When at last the dawn cut through the fog and lit up the canyon, he looked down and saw enemy positions sprinkled across the hills, and he remembered looking down from the other mountain, at the mouth of Dar-i-Suf, ten days earlier. He thought about how different he had felt then. War came easily now. It did not excite or disturb him. It did not scare or stimulate him. It just was.

He took an inventory of the enemy. They had bunkers and outposts at the higher elevations and vehicles down by the river, and in the low-lying hills they traded fire with the Northern Alliance men. This would be the last barrier between the Northern Alliance and Mazar. This was the dam to stave off the flood. It was his dam to break.

He did a radio check. There were F-14's and F-15's and F/A-18's and B-52's above, more airpower than he could possibly use. He looked down the river and saw a group of men walking slowly toward the battle. He watched them through his scope. They wore black turbans and they were moving toward the Taliban lines. Enemy. He hailed a B-52 and requested a strike of dumb bombs. He had counted thirteen men. He called in eighteen 500-pound bombs.

Through his scope he could see the men bolt when they heard the plane sweep above them, but by the time they broke into a run, the bombs were already coming down, and he watched as the streaks landed on the men and turned them into black smoke. Then he looked for something else to hit.

Up the riverbed, he saw a five-vehicle convoy approaching the battlefield. He counted fifteen men inside. The Northern Alliance subcommander had seen the convoy, too, and he was shouting and pointing at the vehicles, gnawing on a hunk of goat meat that he held in his bare hands. Matt hailed a B-52 and landed a volley of fifteen dumb bombs on the convoy. The subcommander jumped around, tearing apart his piece of goat meat and trying to share it with the Green Berets. Matt kept his scope high, scanning for targets.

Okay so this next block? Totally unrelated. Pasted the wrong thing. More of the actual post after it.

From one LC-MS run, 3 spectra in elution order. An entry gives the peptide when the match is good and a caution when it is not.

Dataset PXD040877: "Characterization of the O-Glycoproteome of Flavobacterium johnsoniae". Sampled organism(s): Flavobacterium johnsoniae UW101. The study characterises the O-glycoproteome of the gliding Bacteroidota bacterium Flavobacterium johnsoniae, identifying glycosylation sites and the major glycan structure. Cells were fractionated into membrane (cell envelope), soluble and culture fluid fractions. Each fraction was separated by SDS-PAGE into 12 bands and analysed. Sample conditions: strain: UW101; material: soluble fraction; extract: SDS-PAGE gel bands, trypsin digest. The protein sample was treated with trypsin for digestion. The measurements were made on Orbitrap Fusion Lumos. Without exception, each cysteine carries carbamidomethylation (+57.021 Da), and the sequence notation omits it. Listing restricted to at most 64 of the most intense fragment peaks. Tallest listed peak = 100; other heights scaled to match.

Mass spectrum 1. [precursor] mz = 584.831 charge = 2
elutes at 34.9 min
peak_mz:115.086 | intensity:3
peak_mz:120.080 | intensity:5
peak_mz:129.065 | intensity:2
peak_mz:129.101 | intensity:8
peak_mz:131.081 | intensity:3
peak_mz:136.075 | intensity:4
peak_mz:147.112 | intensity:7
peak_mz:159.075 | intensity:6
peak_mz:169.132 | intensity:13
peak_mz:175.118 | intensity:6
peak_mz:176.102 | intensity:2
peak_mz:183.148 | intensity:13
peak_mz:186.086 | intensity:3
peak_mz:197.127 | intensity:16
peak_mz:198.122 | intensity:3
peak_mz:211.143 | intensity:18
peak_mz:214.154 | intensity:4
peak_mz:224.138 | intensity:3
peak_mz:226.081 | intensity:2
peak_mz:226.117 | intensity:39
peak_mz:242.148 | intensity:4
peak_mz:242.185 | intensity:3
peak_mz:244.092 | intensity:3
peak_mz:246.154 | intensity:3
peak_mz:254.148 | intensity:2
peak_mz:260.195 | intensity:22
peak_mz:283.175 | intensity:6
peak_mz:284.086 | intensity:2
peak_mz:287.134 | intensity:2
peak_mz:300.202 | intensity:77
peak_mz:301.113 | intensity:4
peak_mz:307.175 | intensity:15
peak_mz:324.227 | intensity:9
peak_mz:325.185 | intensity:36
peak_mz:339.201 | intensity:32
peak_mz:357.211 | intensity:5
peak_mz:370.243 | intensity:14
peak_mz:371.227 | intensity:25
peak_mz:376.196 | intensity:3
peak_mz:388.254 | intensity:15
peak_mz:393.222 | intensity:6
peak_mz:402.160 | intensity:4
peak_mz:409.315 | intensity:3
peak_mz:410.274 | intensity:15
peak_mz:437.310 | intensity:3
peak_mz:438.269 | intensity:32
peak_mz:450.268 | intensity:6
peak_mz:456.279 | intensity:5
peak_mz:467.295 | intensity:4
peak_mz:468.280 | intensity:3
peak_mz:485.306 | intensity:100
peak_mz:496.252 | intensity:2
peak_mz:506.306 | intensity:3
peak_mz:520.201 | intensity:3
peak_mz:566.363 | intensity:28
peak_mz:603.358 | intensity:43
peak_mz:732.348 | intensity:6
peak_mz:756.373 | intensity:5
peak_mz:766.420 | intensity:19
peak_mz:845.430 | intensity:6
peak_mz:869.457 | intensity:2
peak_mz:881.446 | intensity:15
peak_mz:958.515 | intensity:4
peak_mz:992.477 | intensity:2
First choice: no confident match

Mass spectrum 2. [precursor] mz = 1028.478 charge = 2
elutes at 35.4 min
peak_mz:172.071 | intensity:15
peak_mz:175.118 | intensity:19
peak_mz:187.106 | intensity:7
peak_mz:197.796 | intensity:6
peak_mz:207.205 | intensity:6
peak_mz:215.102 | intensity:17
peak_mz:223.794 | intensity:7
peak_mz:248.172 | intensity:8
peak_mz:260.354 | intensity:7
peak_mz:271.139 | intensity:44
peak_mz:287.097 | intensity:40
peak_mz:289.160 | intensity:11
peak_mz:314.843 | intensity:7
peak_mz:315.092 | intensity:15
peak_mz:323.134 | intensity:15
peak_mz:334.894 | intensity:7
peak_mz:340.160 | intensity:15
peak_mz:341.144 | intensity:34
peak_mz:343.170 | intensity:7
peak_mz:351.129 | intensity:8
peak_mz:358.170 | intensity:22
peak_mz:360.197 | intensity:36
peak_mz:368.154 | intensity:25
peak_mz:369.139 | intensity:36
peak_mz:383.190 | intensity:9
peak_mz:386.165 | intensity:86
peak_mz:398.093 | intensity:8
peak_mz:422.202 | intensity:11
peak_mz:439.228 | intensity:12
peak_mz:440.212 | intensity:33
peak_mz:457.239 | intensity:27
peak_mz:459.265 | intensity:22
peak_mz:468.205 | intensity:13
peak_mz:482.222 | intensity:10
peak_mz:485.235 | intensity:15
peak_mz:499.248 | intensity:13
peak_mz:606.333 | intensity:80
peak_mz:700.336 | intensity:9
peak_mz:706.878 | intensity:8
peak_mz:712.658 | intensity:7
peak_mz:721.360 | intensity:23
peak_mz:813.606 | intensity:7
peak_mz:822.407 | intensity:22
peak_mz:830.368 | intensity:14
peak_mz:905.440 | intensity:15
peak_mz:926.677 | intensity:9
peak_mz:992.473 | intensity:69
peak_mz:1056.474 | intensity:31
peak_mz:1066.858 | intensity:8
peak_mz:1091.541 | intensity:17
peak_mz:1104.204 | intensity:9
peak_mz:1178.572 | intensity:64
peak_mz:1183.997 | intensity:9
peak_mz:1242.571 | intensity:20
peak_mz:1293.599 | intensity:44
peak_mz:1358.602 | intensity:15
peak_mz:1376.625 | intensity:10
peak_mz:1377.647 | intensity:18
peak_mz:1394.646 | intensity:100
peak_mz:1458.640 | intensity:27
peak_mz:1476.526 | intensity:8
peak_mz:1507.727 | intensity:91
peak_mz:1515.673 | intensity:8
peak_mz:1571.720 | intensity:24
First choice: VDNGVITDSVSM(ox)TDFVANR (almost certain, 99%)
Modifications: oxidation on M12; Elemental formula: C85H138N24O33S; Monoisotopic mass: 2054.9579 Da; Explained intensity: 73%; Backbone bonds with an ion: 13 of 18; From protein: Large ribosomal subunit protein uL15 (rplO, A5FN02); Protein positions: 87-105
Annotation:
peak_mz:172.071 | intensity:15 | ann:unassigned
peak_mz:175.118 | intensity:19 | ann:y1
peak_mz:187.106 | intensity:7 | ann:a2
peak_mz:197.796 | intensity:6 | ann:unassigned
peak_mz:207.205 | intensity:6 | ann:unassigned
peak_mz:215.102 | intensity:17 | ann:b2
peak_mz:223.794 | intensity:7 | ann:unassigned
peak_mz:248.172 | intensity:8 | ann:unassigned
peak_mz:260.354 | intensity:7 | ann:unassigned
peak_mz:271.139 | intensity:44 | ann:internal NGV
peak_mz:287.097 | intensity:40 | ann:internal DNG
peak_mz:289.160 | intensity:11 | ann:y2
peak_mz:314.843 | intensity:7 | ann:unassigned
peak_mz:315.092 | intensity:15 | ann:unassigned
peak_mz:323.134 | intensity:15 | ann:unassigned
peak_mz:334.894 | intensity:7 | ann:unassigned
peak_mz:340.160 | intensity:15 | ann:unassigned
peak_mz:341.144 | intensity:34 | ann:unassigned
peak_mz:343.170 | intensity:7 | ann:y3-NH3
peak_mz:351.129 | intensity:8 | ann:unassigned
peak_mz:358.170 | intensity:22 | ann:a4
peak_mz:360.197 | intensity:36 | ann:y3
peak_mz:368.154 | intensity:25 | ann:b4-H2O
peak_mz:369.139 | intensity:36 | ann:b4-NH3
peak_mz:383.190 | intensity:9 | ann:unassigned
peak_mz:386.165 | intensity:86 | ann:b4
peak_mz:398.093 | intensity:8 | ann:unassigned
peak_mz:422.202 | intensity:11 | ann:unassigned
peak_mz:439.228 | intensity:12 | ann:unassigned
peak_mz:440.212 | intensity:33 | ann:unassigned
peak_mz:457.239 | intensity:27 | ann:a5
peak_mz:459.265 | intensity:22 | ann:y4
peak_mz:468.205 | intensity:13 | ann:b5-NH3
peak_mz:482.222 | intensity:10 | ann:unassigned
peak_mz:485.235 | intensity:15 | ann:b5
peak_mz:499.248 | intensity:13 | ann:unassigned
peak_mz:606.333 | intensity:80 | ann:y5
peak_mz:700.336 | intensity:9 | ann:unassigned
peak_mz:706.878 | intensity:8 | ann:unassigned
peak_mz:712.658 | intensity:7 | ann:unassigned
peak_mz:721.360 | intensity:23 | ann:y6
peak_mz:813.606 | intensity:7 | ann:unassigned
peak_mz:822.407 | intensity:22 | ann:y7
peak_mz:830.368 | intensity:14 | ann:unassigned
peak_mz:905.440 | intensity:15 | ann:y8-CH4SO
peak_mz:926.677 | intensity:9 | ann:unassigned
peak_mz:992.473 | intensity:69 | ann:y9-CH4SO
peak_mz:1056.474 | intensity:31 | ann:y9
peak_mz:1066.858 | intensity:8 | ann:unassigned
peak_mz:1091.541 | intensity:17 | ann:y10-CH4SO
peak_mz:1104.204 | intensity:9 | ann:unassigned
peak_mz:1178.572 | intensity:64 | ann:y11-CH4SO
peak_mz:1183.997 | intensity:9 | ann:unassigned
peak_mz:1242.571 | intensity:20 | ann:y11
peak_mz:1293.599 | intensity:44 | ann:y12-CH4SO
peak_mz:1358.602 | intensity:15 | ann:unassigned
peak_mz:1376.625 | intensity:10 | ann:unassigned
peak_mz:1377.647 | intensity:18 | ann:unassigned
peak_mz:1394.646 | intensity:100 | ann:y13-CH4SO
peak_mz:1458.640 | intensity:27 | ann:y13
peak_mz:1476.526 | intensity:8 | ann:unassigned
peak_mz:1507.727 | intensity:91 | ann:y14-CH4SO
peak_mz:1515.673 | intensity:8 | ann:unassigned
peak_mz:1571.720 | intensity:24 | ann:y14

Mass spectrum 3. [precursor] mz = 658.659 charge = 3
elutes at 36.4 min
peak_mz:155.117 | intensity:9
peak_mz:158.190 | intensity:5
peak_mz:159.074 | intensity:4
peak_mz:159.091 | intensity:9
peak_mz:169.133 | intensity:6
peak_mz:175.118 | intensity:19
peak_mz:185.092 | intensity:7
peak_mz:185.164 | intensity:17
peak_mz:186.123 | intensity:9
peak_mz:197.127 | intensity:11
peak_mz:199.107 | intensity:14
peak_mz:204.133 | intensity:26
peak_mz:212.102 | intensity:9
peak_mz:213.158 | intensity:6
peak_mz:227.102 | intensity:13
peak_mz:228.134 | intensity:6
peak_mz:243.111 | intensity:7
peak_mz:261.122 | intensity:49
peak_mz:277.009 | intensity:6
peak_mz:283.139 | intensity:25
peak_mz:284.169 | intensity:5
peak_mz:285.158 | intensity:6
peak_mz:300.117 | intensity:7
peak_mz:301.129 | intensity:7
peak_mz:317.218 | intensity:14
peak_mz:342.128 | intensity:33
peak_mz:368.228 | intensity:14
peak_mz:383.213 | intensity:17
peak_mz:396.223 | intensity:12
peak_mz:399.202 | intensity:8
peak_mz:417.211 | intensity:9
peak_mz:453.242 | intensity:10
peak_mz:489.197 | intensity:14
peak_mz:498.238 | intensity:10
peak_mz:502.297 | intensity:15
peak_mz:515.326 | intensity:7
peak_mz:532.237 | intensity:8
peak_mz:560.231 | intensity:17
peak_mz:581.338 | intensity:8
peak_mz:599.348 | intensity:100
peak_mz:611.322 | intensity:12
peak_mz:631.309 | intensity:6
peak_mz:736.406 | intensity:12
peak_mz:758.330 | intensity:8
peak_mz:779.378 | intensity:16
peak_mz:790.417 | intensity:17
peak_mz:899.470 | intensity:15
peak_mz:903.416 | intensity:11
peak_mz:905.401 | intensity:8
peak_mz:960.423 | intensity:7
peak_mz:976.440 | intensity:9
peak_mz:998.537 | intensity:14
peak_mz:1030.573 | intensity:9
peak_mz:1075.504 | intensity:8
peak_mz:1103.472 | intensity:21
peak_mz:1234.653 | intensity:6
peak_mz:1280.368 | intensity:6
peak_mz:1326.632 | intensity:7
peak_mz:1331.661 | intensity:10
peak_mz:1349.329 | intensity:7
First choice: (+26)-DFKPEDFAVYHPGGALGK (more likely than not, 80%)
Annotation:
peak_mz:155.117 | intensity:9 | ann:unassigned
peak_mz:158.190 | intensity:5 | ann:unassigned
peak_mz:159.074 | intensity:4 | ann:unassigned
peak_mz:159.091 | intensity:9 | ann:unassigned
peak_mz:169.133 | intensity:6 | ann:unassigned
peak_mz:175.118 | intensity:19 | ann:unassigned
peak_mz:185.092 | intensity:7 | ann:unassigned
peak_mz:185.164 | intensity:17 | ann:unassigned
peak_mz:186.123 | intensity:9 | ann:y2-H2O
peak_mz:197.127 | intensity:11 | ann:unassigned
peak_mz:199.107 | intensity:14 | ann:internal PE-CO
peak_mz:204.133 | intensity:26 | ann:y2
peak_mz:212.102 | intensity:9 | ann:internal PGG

He hit bunkers and trenches and outposts, directing fire with the cool detachment of a practiced warrior. Soon the Gap was clear and the Northern Alliance soldiers trickled down the hillsides and into the river valley, up toward the city. But Matt didn't leave the mountain. By afternoon, a group of ranking American commanders, including a Green Beret lieutenant colonel and several Beret team leaders, had joined him on the observation point. There were maybe ten Americans now. They were men of few words. They looked out over the valley quietly. It was wet and misty and decimated. When an F-15 pilot checked in on the radio to describe a convoy of two hundred vehicles fleeing from the eastern side of the city, another ST Commando calmly gave the order to engage the targets. Several minutes passed, then the pilot reported back. The two hundred vehicles had been destroyed.

Matt breathed deeply. It was done now. The city was taken. The enemy was destroyed. They had been given six months to get to Mazar, and it had taken just over a week. The last few days of it seemed like a dream. They were a dream to him. The mission had given him something that eight years of training never could. He was different now, unconflicted. Now he knew what he was. He knew that he could kill, and without hesitation, without losing a wink of sleep. He knew he could handle the pressures and the vulgarities of war. He knew that he was a soldier, and he smiled and was glad.